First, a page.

Bradford, 75, died Friday, the same day paperwork for the March primary was filed on his behalf for a fifth term as Rich Township Democratic Committeeman.

“We lost a great man and public servant, who was devoted to making Rich Township a better place for his constituents,” Cook County assessor and Democratic Chairman Joseph Berrios said in a statement. “Tim was an institution in Cook County and he will be missed by all.”

I met Bradford, a Chicago native, a few days before the Nov. 8, 2016 presidential election. He called at the last minute to invite me to his political fundraiser at the Matteson Holiday Inn. Speakers included U.S. Sen. Dick Durbin and then-Rep. Tammy Duckworth, who won the state’s other Senate seat a few days later.

Bradford impressed me as an old-school, get-out-the-vote operative. He won me over with charm and straight talk. He seemed like a genuinely good person.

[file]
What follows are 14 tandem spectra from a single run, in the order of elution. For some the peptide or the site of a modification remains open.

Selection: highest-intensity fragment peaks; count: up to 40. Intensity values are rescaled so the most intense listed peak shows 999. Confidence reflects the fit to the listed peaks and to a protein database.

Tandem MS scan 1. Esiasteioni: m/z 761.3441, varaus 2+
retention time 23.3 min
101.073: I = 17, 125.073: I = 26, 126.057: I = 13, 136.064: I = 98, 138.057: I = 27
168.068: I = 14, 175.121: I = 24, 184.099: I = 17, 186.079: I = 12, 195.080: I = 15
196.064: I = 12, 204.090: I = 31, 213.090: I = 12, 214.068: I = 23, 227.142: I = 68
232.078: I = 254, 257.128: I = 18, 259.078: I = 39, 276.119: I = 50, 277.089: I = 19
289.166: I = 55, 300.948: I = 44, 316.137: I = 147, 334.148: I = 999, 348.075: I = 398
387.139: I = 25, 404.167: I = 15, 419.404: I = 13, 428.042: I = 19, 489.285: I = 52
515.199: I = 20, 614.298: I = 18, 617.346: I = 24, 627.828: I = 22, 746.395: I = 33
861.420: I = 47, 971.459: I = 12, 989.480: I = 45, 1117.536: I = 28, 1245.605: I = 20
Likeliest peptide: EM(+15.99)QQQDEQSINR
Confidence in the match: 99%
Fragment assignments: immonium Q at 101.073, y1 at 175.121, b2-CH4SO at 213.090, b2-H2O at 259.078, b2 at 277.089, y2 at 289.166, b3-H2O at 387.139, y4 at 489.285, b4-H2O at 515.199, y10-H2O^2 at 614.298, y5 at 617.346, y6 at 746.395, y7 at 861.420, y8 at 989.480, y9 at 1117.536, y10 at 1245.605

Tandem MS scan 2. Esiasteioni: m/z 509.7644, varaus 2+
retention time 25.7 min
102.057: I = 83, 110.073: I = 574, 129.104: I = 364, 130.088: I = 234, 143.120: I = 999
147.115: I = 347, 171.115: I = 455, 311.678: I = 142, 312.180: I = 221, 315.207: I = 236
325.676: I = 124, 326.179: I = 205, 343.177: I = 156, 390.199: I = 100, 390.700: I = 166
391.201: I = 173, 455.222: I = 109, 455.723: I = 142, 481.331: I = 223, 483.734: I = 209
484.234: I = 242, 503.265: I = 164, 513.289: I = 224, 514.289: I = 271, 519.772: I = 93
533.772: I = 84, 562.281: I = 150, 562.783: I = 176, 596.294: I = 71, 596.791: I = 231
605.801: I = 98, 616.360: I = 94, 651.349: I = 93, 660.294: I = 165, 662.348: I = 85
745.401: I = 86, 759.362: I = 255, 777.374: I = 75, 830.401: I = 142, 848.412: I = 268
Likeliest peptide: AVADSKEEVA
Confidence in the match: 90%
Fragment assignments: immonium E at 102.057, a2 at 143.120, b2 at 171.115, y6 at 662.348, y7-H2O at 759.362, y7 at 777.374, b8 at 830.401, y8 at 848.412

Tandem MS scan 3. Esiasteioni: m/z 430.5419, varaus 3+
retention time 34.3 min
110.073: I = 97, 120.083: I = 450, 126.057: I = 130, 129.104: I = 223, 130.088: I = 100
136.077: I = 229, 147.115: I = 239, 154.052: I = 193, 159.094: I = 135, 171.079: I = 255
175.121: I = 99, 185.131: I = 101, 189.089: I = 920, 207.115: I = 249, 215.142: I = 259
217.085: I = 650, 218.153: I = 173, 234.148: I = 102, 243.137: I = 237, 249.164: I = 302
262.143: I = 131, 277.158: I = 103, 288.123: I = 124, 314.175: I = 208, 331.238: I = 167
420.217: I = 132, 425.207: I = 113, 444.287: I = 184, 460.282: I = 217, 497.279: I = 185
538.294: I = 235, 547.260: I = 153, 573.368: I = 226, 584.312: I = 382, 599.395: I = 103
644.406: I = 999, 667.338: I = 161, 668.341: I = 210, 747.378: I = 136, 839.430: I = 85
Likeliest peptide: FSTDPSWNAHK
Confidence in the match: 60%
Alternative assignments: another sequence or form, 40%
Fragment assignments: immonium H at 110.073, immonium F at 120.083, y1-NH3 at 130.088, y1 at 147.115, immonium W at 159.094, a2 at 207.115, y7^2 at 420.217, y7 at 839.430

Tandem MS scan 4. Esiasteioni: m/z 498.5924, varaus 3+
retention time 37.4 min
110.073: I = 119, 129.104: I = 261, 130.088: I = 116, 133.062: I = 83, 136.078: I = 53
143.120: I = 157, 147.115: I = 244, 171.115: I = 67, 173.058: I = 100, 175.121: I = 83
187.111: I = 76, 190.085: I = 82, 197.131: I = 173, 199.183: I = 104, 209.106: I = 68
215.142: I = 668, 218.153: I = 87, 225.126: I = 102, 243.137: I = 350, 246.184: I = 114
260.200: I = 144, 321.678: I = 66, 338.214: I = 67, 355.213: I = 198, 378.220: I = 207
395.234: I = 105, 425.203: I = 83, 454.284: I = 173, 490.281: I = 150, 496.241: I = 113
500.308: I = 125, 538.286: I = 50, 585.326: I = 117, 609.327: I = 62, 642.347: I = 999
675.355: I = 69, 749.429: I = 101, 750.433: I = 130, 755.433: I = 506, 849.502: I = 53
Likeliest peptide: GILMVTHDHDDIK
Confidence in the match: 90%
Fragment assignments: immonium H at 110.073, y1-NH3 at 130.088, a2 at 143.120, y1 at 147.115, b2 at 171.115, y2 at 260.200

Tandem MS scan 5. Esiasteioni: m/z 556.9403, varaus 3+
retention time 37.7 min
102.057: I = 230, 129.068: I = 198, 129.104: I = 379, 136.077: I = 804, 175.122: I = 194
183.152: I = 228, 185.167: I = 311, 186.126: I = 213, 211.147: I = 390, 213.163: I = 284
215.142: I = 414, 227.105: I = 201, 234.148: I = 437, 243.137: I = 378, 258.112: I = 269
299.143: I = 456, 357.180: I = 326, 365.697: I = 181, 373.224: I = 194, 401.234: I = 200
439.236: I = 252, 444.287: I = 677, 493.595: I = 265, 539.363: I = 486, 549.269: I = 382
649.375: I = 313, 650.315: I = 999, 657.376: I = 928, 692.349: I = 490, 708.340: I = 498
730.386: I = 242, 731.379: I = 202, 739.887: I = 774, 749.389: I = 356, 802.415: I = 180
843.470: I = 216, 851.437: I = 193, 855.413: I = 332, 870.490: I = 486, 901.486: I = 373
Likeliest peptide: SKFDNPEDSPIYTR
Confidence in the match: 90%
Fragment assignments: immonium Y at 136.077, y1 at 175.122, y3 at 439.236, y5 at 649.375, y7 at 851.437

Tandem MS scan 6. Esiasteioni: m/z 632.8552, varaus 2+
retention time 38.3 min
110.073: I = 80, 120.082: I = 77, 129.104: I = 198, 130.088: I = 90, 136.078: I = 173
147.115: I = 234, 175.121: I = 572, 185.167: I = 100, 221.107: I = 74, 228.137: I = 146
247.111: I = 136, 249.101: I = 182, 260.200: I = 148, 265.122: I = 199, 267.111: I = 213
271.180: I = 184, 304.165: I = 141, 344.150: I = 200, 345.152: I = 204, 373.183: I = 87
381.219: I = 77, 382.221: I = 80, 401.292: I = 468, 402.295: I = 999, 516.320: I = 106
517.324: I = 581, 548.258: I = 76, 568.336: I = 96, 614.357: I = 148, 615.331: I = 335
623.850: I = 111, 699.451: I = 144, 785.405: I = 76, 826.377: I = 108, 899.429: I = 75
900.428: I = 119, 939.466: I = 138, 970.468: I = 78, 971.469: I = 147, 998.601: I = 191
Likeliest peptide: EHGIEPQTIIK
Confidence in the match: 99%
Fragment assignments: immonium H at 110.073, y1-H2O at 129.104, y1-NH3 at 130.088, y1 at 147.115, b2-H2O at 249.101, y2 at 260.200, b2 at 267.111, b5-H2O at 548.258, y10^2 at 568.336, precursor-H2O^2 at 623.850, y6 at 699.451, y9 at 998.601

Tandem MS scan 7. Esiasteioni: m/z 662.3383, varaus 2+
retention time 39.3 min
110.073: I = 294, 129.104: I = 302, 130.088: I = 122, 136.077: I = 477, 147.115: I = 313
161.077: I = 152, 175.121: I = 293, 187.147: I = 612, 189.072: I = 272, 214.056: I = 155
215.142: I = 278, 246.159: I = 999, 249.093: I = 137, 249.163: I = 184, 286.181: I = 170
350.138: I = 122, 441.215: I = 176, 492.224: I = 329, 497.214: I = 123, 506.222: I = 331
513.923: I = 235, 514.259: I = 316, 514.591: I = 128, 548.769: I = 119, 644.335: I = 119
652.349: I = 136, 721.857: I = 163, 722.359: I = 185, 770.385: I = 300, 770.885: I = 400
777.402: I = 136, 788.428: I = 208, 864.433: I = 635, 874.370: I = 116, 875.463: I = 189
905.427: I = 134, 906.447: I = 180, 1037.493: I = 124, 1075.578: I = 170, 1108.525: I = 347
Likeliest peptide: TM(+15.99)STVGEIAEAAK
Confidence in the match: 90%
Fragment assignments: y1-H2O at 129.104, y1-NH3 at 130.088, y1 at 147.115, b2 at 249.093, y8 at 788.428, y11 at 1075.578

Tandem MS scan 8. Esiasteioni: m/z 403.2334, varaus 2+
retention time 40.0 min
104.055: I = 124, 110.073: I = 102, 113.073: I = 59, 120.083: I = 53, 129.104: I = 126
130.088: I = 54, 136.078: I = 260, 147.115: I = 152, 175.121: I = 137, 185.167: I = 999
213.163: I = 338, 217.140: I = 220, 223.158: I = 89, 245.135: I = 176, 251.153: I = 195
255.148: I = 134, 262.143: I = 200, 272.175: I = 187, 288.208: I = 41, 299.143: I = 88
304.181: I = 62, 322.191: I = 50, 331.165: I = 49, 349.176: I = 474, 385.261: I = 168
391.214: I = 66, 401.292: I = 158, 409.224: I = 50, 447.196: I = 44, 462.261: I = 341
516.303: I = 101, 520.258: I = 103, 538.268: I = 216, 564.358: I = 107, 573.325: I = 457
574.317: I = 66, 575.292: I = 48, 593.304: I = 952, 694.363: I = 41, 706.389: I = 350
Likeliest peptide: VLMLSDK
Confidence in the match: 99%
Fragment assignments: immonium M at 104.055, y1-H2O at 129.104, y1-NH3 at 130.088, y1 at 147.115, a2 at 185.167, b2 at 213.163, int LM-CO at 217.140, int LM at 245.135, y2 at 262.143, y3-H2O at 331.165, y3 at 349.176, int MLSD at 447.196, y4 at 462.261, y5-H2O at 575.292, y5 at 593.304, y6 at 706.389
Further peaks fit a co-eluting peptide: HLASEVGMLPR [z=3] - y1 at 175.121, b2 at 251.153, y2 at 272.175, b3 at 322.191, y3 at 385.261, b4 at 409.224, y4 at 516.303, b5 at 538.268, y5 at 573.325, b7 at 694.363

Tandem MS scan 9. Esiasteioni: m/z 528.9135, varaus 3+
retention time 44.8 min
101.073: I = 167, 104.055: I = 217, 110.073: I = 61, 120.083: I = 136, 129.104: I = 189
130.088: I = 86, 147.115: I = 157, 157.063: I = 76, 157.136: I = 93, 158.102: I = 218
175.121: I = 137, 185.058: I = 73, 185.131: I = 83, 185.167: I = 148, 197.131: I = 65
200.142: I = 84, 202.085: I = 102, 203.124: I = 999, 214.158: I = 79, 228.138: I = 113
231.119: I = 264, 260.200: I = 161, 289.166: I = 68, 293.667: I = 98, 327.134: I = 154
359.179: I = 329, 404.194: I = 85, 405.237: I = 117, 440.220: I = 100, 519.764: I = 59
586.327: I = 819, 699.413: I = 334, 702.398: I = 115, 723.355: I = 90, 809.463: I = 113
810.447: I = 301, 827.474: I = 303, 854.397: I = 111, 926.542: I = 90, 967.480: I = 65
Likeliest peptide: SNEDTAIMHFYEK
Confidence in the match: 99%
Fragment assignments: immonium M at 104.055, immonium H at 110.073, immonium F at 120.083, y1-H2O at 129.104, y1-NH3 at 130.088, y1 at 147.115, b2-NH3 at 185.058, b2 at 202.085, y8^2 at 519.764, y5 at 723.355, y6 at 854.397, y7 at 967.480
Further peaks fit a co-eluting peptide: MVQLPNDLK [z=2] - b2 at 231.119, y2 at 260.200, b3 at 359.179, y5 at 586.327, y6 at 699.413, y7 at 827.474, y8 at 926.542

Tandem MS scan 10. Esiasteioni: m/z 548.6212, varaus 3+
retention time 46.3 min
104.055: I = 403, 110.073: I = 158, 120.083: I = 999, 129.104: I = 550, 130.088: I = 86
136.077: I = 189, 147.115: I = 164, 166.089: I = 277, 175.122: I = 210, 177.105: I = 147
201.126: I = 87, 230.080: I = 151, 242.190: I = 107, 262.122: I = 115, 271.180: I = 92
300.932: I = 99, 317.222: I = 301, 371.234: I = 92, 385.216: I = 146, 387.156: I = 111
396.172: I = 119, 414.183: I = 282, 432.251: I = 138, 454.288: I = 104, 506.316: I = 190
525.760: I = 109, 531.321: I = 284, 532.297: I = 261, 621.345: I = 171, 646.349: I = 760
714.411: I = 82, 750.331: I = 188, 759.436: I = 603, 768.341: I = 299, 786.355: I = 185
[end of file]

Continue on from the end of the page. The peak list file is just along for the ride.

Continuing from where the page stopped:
“Some people obtain great personal sustenance from helping others before themselves,” state Rep. and Rich Township Supervisor Al Riley wrote in a tribute he shared on social media Saturday. “It’s a view into their own humanity, their very soul. Such was Tim Bradford.”

I also respected Bradford’s influence as a political power broker. He served as township committeeman since 2002 and rose through the ranks to become first vice chairman of the Cook County Democratic Party.

He served in an appointed position as Rich Township administrator and held two elected offices, as Metropolitan Water Reclamation District commissioner since 2014 and for 30 years as a commissioner and past president of the Olympia Fields Park District Board.

On June 16, the park district dedicated the Bradford Barn, a restored 1917 structure at Sgt. Means Park available to rent for receptions and other functions.

“We’re so happy we were able to do that,” said Denise Will, park district executive director. “We’re all going to miss him.”

On May 30, the Illinois General Assembly adopted a resolution sponsored by Riley that congratulated Bradford upon the dedication and recognized his longtime community service.

Bradford served in a senior management position with Quaker Oats for 25 years, the resolution said, and he later became a successful entrepreneur.